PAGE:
If I hadn’t signed NAFTA it would have been worse. First of all, I made it better. We got more environmental protections, and we developed something called the North American Development Bank to promote more investment, particularly near the border where jobs were lost.

Secondly, if I hadn’t signed it — after the Mexicans and the Canadians thought, under President Bush before me, it would be the law and they had reached agreement — we would have had more undocumented people pouring in from Mexico. We would have had more drugs coming in from Mexico, and everybody in Latin America would have hated our guts for walking away from our future.

Now, what did I learn from it? I learned that there were people, mostly in the other party, who believe in free trade but didn’t really believe in doing anything for people who lost jobs. That is, every trade deal produces winners and losers, so this was going to work for us in a lot of ways because the Mexicans had much higher tariffs than we did. And because, if you’re a wealthy country, the jobs trade creates pay above the average wage, and often the jobs that are lost pay below.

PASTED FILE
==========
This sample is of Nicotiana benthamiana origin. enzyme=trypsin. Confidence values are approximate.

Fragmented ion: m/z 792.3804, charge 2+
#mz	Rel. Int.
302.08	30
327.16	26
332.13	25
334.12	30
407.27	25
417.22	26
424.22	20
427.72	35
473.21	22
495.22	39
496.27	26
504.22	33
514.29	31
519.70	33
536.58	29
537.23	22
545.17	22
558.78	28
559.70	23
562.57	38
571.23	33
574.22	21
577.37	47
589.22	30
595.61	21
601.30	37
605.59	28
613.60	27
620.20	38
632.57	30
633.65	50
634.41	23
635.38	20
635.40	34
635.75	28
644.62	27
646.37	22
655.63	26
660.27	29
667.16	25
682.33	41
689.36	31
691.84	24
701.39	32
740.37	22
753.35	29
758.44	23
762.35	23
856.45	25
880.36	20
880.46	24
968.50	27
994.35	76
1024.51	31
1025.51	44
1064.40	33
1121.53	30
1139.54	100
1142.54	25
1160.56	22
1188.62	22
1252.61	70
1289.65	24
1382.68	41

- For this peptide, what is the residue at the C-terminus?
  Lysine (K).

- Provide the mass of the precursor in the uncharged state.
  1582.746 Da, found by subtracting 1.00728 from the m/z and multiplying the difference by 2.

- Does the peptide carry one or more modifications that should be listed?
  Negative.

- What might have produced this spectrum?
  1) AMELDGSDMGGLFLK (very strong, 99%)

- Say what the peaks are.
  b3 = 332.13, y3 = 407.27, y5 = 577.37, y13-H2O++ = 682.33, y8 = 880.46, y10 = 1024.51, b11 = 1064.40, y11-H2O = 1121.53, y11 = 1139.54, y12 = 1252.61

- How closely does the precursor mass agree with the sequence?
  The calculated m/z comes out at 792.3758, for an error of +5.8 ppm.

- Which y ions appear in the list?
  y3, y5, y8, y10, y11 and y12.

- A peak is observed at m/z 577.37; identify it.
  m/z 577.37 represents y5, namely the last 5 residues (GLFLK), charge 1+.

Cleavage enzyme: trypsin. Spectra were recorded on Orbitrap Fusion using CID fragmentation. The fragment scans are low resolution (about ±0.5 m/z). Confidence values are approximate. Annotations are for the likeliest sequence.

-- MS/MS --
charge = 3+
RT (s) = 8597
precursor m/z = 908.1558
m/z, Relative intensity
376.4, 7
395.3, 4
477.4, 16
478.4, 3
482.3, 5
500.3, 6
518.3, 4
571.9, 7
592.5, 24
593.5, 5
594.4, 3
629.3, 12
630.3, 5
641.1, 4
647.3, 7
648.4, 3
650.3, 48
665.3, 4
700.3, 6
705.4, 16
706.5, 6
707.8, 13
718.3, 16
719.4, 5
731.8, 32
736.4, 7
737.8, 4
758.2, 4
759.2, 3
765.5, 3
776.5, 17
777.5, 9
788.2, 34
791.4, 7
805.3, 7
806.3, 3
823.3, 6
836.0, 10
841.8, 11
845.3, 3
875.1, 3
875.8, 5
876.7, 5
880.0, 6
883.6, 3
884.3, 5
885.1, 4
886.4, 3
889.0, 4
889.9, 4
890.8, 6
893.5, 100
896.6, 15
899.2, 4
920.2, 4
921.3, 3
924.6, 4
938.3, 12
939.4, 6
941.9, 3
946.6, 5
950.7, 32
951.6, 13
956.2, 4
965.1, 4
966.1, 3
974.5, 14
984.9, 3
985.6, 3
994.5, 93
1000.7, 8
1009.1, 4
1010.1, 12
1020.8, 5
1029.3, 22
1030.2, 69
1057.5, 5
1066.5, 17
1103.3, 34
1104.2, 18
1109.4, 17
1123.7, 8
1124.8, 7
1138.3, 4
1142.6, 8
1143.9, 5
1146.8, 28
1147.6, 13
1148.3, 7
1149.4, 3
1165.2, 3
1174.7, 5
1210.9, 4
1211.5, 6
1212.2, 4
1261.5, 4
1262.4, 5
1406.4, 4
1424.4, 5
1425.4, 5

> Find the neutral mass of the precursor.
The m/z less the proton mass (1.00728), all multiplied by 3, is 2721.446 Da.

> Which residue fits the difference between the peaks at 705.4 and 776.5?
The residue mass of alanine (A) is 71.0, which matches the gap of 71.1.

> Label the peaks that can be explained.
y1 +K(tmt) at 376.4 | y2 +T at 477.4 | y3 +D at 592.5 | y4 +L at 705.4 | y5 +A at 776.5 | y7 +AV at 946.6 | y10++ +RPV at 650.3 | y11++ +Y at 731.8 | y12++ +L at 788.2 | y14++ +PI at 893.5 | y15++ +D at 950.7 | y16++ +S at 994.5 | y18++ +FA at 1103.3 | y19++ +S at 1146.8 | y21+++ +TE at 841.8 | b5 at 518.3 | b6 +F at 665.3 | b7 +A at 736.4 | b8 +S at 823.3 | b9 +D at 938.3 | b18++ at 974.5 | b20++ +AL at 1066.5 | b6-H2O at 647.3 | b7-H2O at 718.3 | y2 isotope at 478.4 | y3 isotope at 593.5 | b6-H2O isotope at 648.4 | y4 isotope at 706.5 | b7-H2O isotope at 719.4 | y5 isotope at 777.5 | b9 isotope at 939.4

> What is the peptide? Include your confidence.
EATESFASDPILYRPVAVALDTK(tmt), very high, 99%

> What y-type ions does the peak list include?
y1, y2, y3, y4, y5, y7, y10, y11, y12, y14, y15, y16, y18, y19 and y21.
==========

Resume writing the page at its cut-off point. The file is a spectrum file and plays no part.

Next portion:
But it’s always assumed that all those people will be retrained and that there will be incentives to invest within driving distance of where they live to create new jobs. And we lost the Congress in ‘94, and I couldn’t get the money, and there was no interest in it until my last year as president when we passed something called the New Markets Initiative. So if I had it to do again, I’d get the money on the front end, and I’d say, “No, no, no, no. I need more money to help the people who will lose the jobs.”

I just assumed, I think probably because I had — the Congress was the majority of our party, and also because the people that were for NAFTA, I couldn’t imagine that they wouldn’t want to help the people that wouldn’t be winners.